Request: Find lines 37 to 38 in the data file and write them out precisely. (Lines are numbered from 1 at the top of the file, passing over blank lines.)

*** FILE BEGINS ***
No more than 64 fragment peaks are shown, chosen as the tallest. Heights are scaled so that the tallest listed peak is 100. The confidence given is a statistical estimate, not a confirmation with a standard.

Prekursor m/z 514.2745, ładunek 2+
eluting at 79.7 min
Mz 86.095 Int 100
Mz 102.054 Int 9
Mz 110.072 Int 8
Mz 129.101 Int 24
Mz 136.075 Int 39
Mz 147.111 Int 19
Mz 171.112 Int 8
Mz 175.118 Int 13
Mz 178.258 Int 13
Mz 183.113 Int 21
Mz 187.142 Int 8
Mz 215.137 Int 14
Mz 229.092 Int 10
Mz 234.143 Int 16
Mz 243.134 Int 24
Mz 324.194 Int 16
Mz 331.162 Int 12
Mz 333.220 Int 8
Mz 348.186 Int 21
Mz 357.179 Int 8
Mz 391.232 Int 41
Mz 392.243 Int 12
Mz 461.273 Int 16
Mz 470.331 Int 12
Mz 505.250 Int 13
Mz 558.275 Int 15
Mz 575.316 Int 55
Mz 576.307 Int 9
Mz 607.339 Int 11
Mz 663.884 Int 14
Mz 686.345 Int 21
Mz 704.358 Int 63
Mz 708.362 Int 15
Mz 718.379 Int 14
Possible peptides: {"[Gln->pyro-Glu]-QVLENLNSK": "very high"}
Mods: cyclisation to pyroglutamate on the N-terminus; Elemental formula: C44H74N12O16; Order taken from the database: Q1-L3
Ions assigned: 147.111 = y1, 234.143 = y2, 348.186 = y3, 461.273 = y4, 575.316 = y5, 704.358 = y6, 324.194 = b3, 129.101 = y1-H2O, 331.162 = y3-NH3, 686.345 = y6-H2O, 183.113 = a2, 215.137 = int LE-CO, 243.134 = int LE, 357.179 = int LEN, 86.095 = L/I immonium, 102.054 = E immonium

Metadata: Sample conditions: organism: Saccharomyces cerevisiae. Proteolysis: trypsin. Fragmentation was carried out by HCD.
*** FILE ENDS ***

Mz 718.379 Int 14
Possible peptides: {"[Gln->pyro-Glu]-QVLENLNSK": "very high"}